Posts Tagged ‘Clinton County’

Monday, November 9, 2015

Two North Country Men Linked By Death Coincidence

WalterEMurphyOn January 7, 1933, the lives of two North Country men converged briefly nearly 300 miles from home in the Jamaica section of Queens in the City of New York. By odd coincidence, without ever meeting, they were fatally wounded within a few feet of each other. The older of the two was Walter Murphy of Ausable Forks, who joined the New York City police force in June 1926. The following year, he was cited for bravery after stopping a runaway horse (the cause of many deaths and injuries in those days), and in early 1933 he made headlines for a murder arrest. He frequently visited family in Ausable Forks, and had just left there nine days earlier after spending Christmas in the Adirondacks.

On the fateful day, Murphy was off duty, and with a friend had stopped at a service station for gas and to make some minor repairs to his car. While cleaning up in the washroom, they overheard a commotion outside. » Continue Reading.

Friday, October 9, 2015

Adirondack Wine And Cheese Events This Weekend

1442165626This weekend two of my favorite things are headlining part of the Adirondack Fall Festival tour, wine and cheese. The Adirondack Coast Wine Trail is showcasing local beer, wine, and cider while Adirondack Harvest is once again offering a unique Adirondack cheese tour.

We all know that wine and cheese go together like, well, wine and cheese. I was thinking it’s “mother’s little helper,” but didn’t want to come off like I have a problem with… cheese. » Continue Reading.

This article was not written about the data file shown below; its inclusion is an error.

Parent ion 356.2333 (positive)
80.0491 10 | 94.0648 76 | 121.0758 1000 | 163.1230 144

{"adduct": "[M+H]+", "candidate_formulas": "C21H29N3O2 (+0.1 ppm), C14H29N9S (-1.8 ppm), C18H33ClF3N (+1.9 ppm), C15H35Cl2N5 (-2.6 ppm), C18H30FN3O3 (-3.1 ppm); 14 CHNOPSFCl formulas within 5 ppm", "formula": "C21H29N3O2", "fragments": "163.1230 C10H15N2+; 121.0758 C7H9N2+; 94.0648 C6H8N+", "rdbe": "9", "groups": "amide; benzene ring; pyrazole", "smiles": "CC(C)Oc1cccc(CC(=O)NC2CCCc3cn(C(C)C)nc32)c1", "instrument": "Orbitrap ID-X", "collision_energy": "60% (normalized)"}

Wednesday, September 9, 2015

Battle of Plattsburgh Weekend, Sept 10-13

IMG_1318In the past the Battle of Plattsburgh Commemoration had grown into a two-week celebration. Now, for the first year, the City of Plattsburgh has condensed the commemoration into a tightly packed four-day celebration this weekend, September 10-13.

According to Sandra Geddes, Promotions and Special Events Coordinator for the City of Plattsburgh, the goal for shortening the event was to bring the focus back to the historical aspect of the battle, keep all the elements that brought a variety of people to the area and present it all in a more concise format. » Continue Reading.

Monday, March 30, 2015

Rita LaBombard’s History of Giving (Conclusion)

P3 StMarysSignIn 1983, Rita Labombard began to address the needs of a New York City shelter for street youth that sometimes served 200 children on a single night. Routine items were needed—soap, shampoo, toothbrushes, socks, etc. These were collected by a Plattsburgh group and brought to Champlain, where Rita arranged for their delivery to New York City.

To fund the costs of trucking and overseas shipping, the center constantly sought help from donors and area carriers. In 1985, to help cover those expenses, the Mission Center added a thrift shop, offering second-hand toys, books, clothes, and household items. Those in need, including welfare recipients, were encouraged to visit. » Continue Reading.

Monday, March 23, 2015

Rita LaBombard: A History of Giving (Part 2)

P2 1967 HdlineMissCtrSt. Mary’s Mission Center in Champlain was named as the clearing center for Catholic charities in the entire Ogdensburg diocese. But it’s important to note that although manager Rita LaBombard was Catholic and worked closely with many Catholic charities, St. Mary’s was an independent, non-denominational entity from the start. Volunteers from several faiths had long been lending a hand.

Civic organizations also chipped in with materials and labor. Private citizens purchased materials, made clothing, and donated it all to the center. Children folded clothes, sewed buttons, and moved boxes. And always among the volunteers was Rita’s mother, Delia, nearly 80 and still washing, ironing, and mending clothes several hours a day. It seems Rita came by her work ethic honestly. » Continue Reading.

Monday, March 16, 2015

Rita LaBombard: A History of Giving